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I'm Feeling Lucky: The Confessions of Google Employee Number 59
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I'm Feeling Lucky: The Confessions of Google Employee Number 59

3.78  ·  Rating Details ·  3,218 Ratings  ·  274 Reviews
Comparing Google to an ordinary business is like comparing a rocket to an Edsel. No academic analysis or bystander’s account can capture it. Now Doug Edwards, Employee Number 59, offers the first inside view of Google, giving readers a chance to fully experience the bizarre mix of camaraderie and competition at this phenomenal company. Edwards, Google’s first director of m ...more
Hardcover, 432 pages
Published July 12th 2011 by Houghton Mifflin Harcourt (first published January 1st 2011)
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Todd N
Jun 28, 2011 Todd N rated it it was amazing
Shelves: kindle
I've been eagerly waiting for this book after reading about it on the ex-Googler mailing list and reading similar stories on the Xoogler blog.

I only met Mr. Edwards once during my 6 or so years at Google. It was at the end of my first week, when I was introduced along with the rest of the "Nooglers" at that week's TGIF. This was the first week that Google had the Nooglers wear beanies with propellors on them, so he ran over at the end of the meeting to see what we all thought about wearing them.
Mark Rice
Feb 14, 2012 Mark Rice rated it really liked it
If you were entranced watching the stratospheric rise of Google from fringe search engine to one of the largest economies on Earth, you'll enjoy many happy hours immersed in the pages of I'm Feeling Lucky: The Confessions of Google Employee Number 59. If you appreciate Google's dogged insistence on creating a search engine that actually works (rather than simply looking flashy), this book will resonate with you. If you consider the term 'computer nerd' a compliment rather than a put-down, you'll ...more
Amy L. Campbell
Note: Review copy provided via Netgalley.

I am going to assume that a few of the things I will mention in my review have been fixed. However, given the expedited publishing schedule (one of the downsides of epublishing, I suppose), I kind of doubt it.

First off, I'm going to fix the subtitle. "I'm Feeling Lucky: or How I Learned to Stop Worrying About My Marketing Mojo and Let the Engineers Experiment." There we go, much more salacious and it even better depicts the contents of the book... which i
Oct 10, 2011 Nicolemauerman rated it liked it
A couple of months ago I finished the book Malled and wasn’t a huge fan. I just hated reading a book where a woman complained about her job the whole time. I was a little hesitant to read I Am Feeling Lucky because I didn’t want the same experience. I found I was pleasantly surprised. Edwards writes about his time spent as the brand manager for the new start-up Google. Basically a bunch of kids running a company who hate marketing, making Edward’s job really tough and stressful. One thought coul ...more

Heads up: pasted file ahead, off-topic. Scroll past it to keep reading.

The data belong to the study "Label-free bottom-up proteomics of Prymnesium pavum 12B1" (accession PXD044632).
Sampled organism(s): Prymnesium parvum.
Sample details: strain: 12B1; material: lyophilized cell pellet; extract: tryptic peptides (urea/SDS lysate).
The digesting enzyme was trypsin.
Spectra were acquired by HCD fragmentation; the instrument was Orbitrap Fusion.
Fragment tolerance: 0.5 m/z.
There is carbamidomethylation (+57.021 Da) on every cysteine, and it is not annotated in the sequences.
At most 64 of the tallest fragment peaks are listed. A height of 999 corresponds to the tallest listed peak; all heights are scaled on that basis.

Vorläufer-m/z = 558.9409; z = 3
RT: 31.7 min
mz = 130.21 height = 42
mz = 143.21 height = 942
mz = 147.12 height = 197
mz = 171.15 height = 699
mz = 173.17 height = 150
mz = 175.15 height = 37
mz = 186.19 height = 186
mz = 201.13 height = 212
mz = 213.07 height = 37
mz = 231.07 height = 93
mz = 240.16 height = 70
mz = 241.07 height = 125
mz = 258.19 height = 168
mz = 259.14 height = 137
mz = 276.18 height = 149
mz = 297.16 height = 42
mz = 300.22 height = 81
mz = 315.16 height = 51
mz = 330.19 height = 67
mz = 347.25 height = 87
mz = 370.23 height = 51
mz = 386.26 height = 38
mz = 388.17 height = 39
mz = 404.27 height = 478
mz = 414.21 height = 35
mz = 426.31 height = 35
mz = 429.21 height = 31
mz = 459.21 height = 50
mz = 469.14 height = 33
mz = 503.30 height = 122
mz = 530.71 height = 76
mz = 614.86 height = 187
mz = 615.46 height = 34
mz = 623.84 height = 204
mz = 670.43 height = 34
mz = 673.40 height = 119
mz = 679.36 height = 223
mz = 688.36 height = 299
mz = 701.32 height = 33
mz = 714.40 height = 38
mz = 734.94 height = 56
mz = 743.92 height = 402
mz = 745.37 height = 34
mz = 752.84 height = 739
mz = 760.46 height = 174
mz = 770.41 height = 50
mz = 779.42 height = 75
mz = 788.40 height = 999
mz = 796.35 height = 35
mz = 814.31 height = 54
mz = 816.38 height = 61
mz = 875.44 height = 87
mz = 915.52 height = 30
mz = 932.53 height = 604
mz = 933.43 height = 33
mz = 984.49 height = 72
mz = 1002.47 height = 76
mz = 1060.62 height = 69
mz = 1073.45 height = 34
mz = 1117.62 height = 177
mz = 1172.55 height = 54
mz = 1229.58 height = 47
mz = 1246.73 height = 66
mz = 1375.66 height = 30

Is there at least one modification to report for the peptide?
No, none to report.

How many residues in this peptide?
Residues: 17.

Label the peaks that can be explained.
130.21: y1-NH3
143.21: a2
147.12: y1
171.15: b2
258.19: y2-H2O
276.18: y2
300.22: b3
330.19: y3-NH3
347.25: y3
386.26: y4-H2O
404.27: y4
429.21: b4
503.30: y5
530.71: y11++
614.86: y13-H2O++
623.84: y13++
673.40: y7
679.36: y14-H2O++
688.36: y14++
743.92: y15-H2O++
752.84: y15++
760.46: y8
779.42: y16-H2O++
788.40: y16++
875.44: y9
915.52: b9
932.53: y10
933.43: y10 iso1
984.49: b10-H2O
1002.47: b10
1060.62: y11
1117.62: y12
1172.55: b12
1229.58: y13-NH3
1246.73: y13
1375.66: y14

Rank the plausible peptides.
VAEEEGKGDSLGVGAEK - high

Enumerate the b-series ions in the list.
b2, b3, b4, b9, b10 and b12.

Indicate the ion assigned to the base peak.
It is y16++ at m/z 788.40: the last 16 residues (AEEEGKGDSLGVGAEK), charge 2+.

Jul 22, 2011 Michael rated it it was amazing
I think you might need to be at least a little interested in computers in order to enjoy what this book has to offer. It is the story of the first 5 years of told from the perspective of employee no 59 – Douglas Edwards. A fascinating story it is too. I’m sure, like me, barely a day passes without seeking some help and guidance from Google – mostly these days though with irritation, as it rarely seems to bring me what I really want.

The story is told from the perspective of ‘the voice
Sep 20, 2014 Joodith rated it it was ok
Shelves: non-fiction
Everyone who has a computer knows what Google is. I use it at least once a day, and as a regular user I've often wondered how they got started, what and who, came first, how it was all put together and by whom etc. Because of this curiosity I chose to read and review what I hoped would be a light, interesting, informative and amusing tale, especially given the blurb about the book. I can only assume Mr Edwards marketing skills are better than his writing skills (not that it's badly written; it i ...more
May 24, 2015 Nikolay rated it really liked it
The early Google story from the point of view of one of their first marketing people. I remember three key points:

* high pressure for performance, often not sustainable for long periods of time for mortals
* an organization built around outstanding engineering is totally different than one built around other values, some trade-offs started showing in recent years
* a ton of luck, even though they earned most of it; they would've been successful otherwise, too, just an order of magnitude less

Feb 28, 2013 Lain rated it liked it
Really enjoyed this sneak peek behind the scenes at Google. I lived through this era in Silicon Valley, so it was fun to see what was really going on at the Googleplex. There were also some good lessons for a growing entrepreneur like me. I took several pages of notes to use for my business plans.
Nov 23, 2011 Ron rated it really liked it
This was a really fun read that gave a vivid description of what life was like inside Google in the time prior to going public. Great description of the evolution of the advertising models that drove Google's growth.
Dec 06, 2013 Crystal rated it it was amazing  ·  review of another edition
Shelves: non-fiction
Loved this book!